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Yerevan ‘Unconvinced’ By Russian Explanations For Arms Sales To Baku


Russia -- Russian President Vladimir Putin (R) shakes hands with Azerbaijani President Ilham Aliyev during a meeting at the Bocharov Ruchei residence in Sochi, July 21, 2017

Russia’s official explanations for its large-scale arms supplies to Azerbaijan criticized by Armenia are unconvincing, a senior Armenian official said over the weekend.

“In our official and unofficial contacts with our Russian partners, continuing Russian arms supplies to Azerbaijan remains the thorniest issue on the agenda of Russian-Armenian relations,” said Armen Ashotian, the pro-government chairman of the Armenian parliament committee on foreign relations.

“The Russian side’s justifications are certainly discussed by us and they are not convincing,” Ashotian told reporters. He cited Russian officials’ claims that the multimillion-dollar arms sales are commercial deals that also allow Moscow to hold Baku in check and boost stability in the region.

Armenia - Armen Ashotian, chairman of the parliament committee on foreign relations, speaks in Yerevan, 22Jul2017.
Armenia - Armen Ashotian, chairman of the parliament committee on foreign relations, speaks in Yerevan, 22Jul2017.

Russia has sold around $5 billion worth of tanks, artillery systems and other weapons to Azerbaijan in line with defense contracts mostly signed in 2009-2011. The arms deliveries continued even after Armenian leaders strongly criticized them following Azerbaijan’s April 2016 offensive in Nagorno-Karabakh.

Late last month, a Russian cargo ship delivered a new batch of anti-tank missile systems to Baku’s Caspian Sea port. And earlier this month, Azerbaijan’s Defense Ministry announced that it has received hundreds of Russian thermobaric rockets for TOS-1A multiple-launch systems which it had purchased from Moscow earlier.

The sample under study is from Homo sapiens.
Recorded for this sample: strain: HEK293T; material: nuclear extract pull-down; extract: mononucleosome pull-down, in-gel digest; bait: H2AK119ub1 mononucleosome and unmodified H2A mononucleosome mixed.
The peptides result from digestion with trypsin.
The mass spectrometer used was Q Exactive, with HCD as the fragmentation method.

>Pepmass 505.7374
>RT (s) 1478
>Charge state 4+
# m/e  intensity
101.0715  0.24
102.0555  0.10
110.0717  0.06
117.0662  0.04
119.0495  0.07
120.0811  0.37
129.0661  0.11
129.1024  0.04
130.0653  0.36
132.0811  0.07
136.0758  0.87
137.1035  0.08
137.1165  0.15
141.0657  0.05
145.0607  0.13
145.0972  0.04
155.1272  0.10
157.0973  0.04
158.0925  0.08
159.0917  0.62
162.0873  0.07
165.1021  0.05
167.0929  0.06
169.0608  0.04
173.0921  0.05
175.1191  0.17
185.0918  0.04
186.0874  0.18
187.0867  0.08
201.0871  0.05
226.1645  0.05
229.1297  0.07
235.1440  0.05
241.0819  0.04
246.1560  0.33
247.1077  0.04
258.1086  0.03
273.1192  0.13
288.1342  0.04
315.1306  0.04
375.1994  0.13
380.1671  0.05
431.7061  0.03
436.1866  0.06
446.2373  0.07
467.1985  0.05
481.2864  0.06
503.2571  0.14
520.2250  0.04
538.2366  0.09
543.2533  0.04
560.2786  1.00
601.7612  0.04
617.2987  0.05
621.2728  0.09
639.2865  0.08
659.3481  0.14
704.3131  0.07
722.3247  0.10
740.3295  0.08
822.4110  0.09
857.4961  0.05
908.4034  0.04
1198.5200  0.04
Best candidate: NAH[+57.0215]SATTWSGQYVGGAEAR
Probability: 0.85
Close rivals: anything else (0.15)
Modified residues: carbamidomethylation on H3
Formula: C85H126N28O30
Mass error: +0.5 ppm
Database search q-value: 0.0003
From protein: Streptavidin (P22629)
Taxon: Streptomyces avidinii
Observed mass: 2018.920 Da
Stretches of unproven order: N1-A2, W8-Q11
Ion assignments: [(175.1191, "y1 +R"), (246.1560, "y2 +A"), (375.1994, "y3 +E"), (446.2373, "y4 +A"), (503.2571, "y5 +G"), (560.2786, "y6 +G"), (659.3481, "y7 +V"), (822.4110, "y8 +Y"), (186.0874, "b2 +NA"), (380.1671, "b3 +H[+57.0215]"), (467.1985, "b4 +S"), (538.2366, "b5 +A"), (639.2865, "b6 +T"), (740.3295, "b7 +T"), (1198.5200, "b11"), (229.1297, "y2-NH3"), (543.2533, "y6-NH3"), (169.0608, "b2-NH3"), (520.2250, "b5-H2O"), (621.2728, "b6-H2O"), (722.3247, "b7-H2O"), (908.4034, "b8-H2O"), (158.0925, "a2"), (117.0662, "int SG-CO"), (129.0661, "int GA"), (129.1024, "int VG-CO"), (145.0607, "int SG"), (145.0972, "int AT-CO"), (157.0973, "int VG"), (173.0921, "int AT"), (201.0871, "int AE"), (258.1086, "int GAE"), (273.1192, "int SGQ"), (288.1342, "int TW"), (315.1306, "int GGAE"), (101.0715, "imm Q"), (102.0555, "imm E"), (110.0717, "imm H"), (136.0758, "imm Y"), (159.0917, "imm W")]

Russian President Vladimir Putin defended the lucrative arms deals with Baku after holding talks with his Armenian counterpart Serzh Sarkisian in Moscow last August. Putin implied that oil-rich Azerbaijan could have bought offensive weapons from other nations. He also argued that Russia has long been providing substantial military aid to Armenia.

Incidentally, Putin met with Azerbaijan’s President Ilham Aliyev in the Russian Black Sea city of Sochi on Friday. In his opening remarks at the meeting, Putin mentioned lingering tensions in the region and said he will explore with Aliyev ways of easing them.

The spokesman for the ruling Republican Party of Armenia (HHK), Eduard Sharmazanov, criticized the continuing Russian arms sales to Baku on July 12. Sharmazanov made clear at the same time that they will not undermine Armenia’s close military ties with Russia.

Ashotian, who is also the HHK’s deputy chairman, likewise argued that disagreements are inevitable even between allies like Russia and Armenia. “Armenia does not have an absolute convergence of foreign policy agendas with any country except the Nagorno-Karabakh Republic,” he said.

Russia has long been Armenia’s principal supplier of weapons and ammunition. The Armenian military has received Russian weapons at discounted prices or even for free.

Finance Minister Vartan Aramian revealed on July 16 that Armenia is discussing with Russia the possibility of obtaining another loan which it would spend on buying Russian weapons. Moscow already lent Yerevan $200 million for arms acquisitions from Russian manufacturers two years ago.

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